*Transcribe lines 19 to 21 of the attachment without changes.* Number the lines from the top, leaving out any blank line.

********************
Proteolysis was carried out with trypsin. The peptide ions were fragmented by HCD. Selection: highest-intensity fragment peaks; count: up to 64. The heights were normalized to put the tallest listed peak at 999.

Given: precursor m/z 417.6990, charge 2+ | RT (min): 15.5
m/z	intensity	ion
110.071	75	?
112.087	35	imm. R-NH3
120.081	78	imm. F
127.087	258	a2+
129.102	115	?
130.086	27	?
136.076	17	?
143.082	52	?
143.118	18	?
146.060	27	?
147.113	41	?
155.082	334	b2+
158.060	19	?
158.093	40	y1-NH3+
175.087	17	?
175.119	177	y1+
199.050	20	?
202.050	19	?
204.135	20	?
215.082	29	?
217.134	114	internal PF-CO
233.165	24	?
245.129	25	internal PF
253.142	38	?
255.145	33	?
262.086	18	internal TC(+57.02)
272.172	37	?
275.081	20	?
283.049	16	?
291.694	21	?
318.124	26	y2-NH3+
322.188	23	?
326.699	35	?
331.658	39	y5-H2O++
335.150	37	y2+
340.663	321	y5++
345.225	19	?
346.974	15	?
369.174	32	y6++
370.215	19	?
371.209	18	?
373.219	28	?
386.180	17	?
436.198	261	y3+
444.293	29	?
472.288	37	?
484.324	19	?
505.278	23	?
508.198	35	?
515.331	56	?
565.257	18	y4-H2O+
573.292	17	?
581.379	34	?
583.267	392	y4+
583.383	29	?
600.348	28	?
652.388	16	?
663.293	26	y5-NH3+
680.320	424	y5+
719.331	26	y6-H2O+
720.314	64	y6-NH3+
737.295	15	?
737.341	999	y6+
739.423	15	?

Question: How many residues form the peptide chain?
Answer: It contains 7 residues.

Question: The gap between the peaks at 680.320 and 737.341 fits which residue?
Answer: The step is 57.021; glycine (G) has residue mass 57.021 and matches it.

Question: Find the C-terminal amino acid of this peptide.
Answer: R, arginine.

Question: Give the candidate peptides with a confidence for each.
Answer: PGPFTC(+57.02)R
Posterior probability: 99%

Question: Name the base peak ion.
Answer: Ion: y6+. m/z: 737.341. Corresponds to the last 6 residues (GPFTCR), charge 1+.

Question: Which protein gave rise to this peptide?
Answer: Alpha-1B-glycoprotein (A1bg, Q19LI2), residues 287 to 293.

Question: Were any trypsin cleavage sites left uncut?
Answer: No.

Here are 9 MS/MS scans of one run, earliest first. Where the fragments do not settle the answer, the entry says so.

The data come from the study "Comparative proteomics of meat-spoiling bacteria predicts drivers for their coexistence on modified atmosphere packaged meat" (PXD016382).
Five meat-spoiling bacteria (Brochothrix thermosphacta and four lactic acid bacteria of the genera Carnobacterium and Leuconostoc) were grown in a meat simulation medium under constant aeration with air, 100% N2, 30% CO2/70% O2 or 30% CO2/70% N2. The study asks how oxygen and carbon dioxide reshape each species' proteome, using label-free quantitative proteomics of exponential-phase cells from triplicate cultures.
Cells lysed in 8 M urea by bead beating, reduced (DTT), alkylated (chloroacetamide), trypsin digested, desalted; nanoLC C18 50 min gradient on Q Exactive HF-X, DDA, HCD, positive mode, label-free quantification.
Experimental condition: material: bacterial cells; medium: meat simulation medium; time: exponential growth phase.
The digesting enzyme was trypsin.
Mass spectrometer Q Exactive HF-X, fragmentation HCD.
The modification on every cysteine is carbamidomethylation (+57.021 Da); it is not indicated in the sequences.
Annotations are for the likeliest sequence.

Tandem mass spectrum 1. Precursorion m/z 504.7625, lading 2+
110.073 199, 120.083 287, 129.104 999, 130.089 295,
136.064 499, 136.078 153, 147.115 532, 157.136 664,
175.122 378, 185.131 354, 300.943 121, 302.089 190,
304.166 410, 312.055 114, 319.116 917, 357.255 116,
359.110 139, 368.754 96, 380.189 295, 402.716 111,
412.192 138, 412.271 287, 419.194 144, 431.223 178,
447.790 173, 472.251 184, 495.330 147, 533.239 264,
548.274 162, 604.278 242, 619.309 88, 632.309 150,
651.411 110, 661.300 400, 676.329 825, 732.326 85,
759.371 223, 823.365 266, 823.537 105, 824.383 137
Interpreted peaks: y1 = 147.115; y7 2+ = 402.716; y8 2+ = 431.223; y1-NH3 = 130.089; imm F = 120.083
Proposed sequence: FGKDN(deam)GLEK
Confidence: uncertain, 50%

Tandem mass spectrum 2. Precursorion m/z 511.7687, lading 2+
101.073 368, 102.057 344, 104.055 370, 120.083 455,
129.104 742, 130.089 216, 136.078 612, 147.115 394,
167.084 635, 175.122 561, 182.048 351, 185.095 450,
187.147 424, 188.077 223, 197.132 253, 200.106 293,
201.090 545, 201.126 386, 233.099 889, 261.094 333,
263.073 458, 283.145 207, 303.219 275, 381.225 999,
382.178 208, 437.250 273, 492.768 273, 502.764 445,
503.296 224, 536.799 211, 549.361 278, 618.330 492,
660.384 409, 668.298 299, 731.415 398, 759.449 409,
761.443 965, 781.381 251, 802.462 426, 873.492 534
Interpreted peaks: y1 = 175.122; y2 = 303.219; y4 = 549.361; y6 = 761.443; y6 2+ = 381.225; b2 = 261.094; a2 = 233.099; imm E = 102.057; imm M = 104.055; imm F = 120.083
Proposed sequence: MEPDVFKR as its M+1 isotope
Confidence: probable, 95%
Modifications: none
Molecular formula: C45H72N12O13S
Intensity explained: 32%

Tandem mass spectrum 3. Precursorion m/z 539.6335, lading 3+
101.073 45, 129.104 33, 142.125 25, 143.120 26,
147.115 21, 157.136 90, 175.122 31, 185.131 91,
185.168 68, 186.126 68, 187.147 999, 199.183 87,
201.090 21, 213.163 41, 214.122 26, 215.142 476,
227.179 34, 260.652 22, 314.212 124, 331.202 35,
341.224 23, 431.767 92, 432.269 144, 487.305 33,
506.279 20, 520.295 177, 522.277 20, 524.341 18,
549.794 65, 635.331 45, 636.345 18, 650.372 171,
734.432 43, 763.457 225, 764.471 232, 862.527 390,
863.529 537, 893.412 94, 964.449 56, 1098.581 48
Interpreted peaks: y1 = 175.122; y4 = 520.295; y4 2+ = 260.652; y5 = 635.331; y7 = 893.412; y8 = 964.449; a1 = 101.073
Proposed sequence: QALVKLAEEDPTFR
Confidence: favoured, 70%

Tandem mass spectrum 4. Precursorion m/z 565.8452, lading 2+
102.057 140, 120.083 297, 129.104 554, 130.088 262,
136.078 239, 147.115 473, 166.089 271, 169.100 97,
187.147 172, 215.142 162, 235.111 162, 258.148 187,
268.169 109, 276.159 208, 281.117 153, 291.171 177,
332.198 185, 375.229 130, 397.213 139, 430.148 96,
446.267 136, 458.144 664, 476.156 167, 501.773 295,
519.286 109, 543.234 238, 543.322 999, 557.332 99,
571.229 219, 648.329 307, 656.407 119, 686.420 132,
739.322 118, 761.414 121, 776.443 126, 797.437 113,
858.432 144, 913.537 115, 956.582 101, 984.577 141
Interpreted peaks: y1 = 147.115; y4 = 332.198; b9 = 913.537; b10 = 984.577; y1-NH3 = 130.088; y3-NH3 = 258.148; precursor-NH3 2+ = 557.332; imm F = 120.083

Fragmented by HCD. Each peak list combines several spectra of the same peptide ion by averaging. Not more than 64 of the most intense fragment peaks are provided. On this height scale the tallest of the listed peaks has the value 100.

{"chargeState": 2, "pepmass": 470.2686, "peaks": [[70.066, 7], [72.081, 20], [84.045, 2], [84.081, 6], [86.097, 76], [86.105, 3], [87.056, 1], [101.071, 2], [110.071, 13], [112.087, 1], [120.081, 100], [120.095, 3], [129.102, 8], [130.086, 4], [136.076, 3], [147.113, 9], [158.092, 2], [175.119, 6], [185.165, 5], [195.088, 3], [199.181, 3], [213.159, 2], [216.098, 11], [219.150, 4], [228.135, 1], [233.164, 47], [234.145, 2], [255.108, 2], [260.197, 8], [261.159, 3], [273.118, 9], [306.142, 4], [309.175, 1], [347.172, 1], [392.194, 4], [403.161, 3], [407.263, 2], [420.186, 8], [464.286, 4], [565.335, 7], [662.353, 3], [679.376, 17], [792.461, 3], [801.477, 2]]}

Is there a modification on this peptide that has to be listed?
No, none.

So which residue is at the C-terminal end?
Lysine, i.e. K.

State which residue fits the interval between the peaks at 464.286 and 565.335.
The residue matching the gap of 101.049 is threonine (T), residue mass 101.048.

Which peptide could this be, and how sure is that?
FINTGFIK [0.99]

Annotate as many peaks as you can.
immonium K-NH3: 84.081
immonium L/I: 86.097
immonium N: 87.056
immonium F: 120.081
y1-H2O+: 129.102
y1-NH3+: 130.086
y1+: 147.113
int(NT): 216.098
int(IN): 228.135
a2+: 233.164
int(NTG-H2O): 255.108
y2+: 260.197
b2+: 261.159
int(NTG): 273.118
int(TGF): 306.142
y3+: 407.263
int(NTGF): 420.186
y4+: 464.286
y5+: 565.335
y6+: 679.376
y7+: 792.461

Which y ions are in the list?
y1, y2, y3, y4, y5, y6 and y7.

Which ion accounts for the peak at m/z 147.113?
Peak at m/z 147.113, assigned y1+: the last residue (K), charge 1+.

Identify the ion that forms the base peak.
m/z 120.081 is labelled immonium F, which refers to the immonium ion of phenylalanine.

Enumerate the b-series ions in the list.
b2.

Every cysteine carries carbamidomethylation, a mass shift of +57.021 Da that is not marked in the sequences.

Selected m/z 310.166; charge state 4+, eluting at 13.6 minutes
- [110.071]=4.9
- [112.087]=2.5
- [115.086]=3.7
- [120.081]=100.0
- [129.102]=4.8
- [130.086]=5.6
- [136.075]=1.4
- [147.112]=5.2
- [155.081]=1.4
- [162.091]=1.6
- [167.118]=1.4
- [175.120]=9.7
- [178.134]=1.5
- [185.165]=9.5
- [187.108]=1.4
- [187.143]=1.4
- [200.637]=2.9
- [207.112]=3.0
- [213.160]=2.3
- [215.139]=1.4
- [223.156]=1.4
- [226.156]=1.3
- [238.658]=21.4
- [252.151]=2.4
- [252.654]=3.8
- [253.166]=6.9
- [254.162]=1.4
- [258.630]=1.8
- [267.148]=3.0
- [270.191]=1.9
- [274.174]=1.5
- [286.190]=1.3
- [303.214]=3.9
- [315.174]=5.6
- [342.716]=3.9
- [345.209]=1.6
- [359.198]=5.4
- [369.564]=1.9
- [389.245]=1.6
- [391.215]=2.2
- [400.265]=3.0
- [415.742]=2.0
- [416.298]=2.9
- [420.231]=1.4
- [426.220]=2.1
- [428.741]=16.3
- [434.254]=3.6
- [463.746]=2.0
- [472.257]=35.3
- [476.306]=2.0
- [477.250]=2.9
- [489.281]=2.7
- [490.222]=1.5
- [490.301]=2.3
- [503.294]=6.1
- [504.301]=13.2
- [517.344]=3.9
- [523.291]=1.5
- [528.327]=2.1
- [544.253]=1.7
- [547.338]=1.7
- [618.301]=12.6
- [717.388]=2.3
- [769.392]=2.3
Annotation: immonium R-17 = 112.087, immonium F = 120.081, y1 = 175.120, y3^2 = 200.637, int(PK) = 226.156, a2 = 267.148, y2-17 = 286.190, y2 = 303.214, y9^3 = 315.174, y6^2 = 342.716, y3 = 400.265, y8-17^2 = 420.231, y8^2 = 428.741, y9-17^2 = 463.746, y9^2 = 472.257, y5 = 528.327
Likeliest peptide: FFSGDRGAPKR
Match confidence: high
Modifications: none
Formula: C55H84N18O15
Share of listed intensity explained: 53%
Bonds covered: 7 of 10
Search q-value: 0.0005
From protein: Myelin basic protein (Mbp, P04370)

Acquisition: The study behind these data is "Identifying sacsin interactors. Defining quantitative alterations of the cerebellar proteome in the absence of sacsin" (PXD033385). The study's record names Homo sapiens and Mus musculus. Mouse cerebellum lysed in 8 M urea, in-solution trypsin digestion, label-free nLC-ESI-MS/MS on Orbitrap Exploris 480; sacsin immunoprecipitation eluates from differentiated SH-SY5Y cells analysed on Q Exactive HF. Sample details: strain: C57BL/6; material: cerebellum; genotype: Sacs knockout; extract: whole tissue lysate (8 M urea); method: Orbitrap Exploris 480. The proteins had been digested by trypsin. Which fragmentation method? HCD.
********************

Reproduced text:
175.119	177	y1+
199.050	20	?
202.050	19	?